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George MacDonald (7) – Faith, Hope & Love

May 19, 2009

Faith and hope are vital for MacDonald’s heroes, but it is charity that brings them through and saves them. Faith has to do with the past, and MacDonald sees the awful consequences of a creed that has fossilized  and become an end in itself. He grew up in a tight doctrinal system which taught that only a right way of thinking about the atonement would save men, and that they were saved without any attention to merit and predestined to either heaven or hell. His character Robert Falconer had a gut-reaction of rebellion to this. His moving Christian solution to the problem shows MacDonald’s own heart-felt belief. Falconer made his speech in Scots; I’ll give you some of it in English:

“Well, if I win to Heaven, the very first night I sit down with the rest of them, I’m going to rise up and say…It’s just tugging and pulling at my heart to think of them that are down there…We’re washed clean and innocent now, so now that there is no weight lying heavy on ourselves, it seems to me that we might bear some of the sins of them that have too many. I call upon any of you who have a friend or neighbour down there to rise up and take not another mouthfull of food or drink till we all go together to the foot of the Throne and pray to the Lord to let us go and do as the Master did, and bear their griefs and carry their sorrows down in hell there; so that it may be that they may repent and get remission of their sins, and come up here with us at long last and sit down with us at this table – all through the merits of our Saviour Jesus Christ, at the head of the table there. Amen.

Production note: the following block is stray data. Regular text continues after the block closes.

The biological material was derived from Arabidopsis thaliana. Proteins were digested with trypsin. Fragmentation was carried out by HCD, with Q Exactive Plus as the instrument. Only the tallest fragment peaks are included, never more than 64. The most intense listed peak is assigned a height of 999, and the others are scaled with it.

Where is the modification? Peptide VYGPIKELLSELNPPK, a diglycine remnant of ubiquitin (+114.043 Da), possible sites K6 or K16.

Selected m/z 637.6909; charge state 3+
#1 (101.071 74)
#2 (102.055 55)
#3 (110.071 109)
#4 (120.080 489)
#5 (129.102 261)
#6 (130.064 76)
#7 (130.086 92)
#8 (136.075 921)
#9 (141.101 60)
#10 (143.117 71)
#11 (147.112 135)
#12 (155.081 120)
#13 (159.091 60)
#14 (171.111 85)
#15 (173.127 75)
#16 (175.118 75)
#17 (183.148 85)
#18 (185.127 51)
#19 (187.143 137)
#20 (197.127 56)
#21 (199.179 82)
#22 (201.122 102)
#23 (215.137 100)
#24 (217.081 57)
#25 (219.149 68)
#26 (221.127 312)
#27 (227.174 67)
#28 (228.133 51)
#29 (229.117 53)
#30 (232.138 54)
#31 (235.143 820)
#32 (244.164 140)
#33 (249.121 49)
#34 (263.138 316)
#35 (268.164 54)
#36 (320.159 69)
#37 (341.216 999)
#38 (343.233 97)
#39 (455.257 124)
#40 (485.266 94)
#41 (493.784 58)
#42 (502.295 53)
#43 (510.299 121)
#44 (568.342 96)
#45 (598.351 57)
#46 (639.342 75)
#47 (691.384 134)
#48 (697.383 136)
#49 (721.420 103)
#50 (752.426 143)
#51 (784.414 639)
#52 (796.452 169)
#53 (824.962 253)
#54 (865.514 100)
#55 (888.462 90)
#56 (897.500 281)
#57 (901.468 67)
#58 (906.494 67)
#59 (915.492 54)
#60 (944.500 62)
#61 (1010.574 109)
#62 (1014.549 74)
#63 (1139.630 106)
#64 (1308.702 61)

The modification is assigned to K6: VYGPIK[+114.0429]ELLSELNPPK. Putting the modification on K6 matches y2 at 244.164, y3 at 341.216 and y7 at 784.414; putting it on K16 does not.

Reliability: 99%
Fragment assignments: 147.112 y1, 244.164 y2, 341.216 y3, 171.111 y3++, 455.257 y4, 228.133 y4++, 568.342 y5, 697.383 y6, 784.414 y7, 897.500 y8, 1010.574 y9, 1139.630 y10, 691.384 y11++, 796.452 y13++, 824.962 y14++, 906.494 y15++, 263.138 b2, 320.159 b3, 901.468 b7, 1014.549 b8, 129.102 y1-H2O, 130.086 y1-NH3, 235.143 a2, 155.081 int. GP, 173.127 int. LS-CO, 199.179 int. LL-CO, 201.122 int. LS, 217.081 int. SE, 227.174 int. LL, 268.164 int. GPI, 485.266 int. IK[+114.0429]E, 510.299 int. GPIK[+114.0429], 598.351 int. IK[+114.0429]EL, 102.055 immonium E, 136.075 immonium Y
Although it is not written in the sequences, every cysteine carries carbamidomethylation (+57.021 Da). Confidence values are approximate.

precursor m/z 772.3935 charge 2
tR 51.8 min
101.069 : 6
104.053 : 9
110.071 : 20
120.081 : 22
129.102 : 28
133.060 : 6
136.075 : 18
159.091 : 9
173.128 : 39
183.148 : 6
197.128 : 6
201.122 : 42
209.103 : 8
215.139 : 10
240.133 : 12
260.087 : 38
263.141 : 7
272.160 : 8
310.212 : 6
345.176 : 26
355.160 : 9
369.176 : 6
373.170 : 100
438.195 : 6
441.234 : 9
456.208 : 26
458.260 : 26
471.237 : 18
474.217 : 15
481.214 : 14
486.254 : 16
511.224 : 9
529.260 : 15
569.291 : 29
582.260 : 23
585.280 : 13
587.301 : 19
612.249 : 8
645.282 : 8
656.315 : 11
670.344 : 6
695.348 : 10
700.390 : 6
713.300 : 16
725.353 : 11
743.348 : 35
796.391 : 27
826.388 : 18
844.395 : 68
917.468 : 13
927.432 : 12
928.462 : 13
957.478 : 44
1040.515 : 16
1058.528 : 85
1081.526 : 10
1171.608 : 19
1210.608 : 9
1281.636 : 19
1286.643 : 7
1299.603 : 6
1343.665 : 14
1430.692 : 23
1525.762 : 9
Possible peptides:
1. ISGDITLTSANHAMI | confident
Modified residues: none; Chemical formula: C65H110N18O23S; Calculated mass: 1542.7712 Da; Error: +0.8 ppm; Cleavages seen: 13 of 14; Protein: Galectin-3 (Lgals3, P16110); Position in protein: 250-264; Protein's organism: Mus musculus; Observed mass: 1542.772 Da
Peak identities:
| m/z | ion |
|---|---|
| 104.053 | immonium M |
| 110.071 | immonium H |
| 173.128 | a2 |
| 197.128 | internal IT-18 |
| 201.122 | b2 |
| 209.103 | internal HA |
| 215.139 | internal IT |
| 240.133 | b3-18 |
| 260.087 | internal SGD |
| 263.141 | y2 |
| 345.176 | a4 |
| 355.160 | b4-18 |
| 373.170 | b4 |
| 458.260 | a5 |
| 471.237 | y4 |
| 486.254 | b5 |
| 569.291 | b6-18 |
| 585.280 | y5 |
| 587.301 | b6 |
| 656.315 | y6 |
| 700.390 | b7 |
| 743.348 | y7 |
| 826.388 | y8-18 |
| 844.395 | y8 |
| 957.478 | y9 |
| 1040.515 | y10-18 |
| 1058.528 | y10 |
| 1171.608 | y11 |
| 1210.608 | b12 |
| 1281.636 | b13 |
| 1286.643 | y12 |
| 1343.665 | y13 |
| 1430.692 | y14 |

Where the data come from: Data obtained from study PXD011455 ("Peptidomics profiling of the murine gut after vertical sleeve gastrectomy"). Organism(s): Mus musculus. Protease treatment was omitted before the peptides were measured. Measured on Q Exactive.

In the same way, MacDonald portrays several ineffectual characters whose outlook is governed by a vague form of hope for the future. They have good intentions but never seem to get beyond speculation about the promises of Christ and his way of life.

To them, MacDonald says over and over again: the only way to know God’s will and to test his promises is to get on with the demands of love here and now. He sometimes seems rigid and stern in his insistence that the one essential thing is duty. But the rigidity and sternness disappear when we see that what he meant by duty is “love-in-action” at this very moment and towards the person right at hand. He is sure that overmuch concern for the past or future is sub-Christian. He is in agreement with those theologians who have talked about the Sacrament of the Present Moment or have described God’s life in eternity as an Eternal Present – because love is to do with the present.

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